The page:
(Image credit: DeepCool)

Custom DeepCool FC120 fans

(Image credit: Tom's Hardware)

The LS520 includesDeepCool’s FC120 fans, sporting a unique fan connection system which allows for easy daisy-chaining of both fan & lighting controls in a single cable. The FC120 fans are a stronger SKU than the retail models and feature upgraded airflow and static pressure as a result of higher maximum fan speeds.

(Image credit: Tom's Hardware)
Swipe to scroll horizontally
Dimensions120 x 120 x 25 mm
Fan Speed500-2250 RPM±10%
Air Flow82.48 CFM ± 10%
Air Pressure3.27 mmAq
Noise LevelUp to 32.9 dB(A)

Testing Configuration

Swipe to scroll horizontally
CoolerDeepCool LS520
Comparison Coolers TestedBeQuiet Pure Loop 2 FX
 Cooler Master Master Liquid PL360 Flux
 Cougar Poseidon GT 360
CPUIntel i9-12900K
MotherboardMSI z690 A-Pro DDR4
CaseBeQuiet! Silent Base 802 Window
PSUDeepCool PQ1000M

(Image credit: Tom's Hardware)

I'll be testing DeepCool’s LS520 with Intel's i9-12900K. Due to the increased thermal density of the Intel 7 manufacturing process, as well as changes to core and component layouts, Alder Lake CPUs are more difficult to cool than previous generation CPUs in the most heat-intensive of workloads. 

This means that coolers that kept previous generation products like the i9-10900K nice and cool sometimes struggle to keep Intel's i9-12900K under Tj max–the top temperature before the CPU starts to throttle. Many coolers, including DeepCool’s last generation CASTLE EX AIOs, failed to keep the i9-12900K under TJ max when power limits are removed in workloads like Cinebench and OCCT when I’ve tested them.

Please note there are many factors other than the CPU cooler that can influence your cooling performance. A system's motherboard can especially influence this, as there are boards on the market with CPU sockets that aren't up to Intel's spec, which can cause warping or poor contact with the CPU. The case you use will also influence cooling results.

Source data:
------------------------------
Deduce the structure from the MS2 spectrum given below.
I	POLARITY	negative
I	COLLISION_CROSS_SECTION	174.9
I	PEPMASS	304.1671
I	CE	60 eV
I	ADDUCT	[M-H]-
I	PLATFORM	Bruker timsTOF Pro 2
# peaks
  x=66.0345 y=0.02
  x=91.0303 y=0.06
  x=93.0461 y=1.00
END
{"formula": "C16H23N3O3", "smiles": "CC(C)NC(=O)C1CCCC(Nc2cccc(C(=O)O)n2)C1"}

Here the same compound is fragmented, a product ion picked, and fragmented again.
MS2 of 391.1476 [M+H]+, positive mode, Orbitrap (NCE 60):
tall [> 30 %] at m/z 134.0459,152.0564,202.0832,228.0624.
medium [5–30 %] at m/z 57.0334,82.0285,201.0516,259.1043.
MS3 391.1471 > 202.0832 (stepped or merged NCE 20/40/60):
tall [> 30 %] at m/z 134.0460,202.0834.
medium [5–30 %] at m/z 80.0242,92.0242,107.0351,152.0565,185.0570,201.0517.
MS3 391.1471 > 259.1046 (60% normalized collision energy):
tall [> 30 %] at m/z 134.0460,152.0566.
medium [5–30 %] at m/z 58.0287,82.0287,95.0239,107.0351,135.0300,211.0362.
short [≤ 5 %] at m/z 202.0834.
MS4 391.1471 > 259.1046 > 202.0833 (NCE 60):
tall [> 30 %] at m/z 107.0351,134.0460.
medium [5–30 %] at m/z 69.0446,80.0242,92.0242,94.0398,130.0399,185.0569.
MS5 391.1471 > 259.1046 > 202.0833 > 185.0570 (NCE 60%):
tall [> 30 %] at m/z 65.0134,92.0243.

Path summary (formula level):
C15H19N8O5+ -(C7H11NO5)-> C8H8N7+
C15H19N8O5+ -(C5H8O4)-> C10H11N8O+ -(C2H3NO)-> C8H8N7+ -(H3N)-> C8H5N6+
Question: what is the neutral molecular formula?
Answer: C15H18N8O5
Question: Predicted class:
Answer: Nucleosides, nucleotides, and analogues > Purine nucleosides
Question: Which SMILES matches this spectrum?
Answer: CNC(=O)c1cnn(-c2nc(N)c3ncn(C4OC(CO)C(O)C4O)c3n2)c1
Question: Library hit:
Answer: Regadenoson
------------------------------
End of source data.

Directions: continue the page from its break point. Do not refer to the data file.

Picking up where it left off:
With Alder Lake's cooling demands in mind, I'll be rating CPU Coolers in 3 different tiers.

Tier 1: These coolers are able to keep the i9-12900K below TJ max in most loads, with no power limits enforced. I expect only the best liquid coolers to meet this standard. 

Tier 2: These coolers are able to keep the i9-12900K under the TJ max threshold with CPU power limits of 200W enforced. I expect most liquid coolers and the best air coolers to meet this standard. 

Tier 3: These coolers are able to keep the i9-12900K under TJ max with CPU power limits of 140W enforced.

Testing Methodology

To test the limits of a cooler's thermal dissipation capabilities, I run two primary stress tests: Cinebench and OCCT each for 10 minutes. While this may be a short amount of time, it is sufficient to push most coolers–air and liquid–to their limits. 

While stress testing in Cinebench, I run both with power limits removed and with an enforced 200W CPU power limit. In this test setup using MSI’s z690 A Pro DDR4 Motherboard and Be Quiet’s Silent Base 802 Computer Case. Only the best coolers are able to pass Cinebench testing when power limits are removed. 

I don’t test OCCT without power limits because attempting to do so results in CPU package power consumption jumping to over 270W and instantly throttling with even the best AIO coolers. Instead, I test at 200W to give coolers a chance at passing. I also include 140W results to give data closer to a lower-end CPU, such as AMD’s Ryzen 5600X or Intel’s i5-12400.

Albert Thomas
Freelancer, CPU Cooling Reviewer

Albert Thomas is a contributor for Tom’s Hardware, primarily covering CPU cooling reviews.

  • Math Geek
    looks interesting. been kind of thinking about a 240mm aio.

    this looks pretty good for the size :)
  • threeleggedmessiah
    How would you compare it to an NZXT Kraken X53?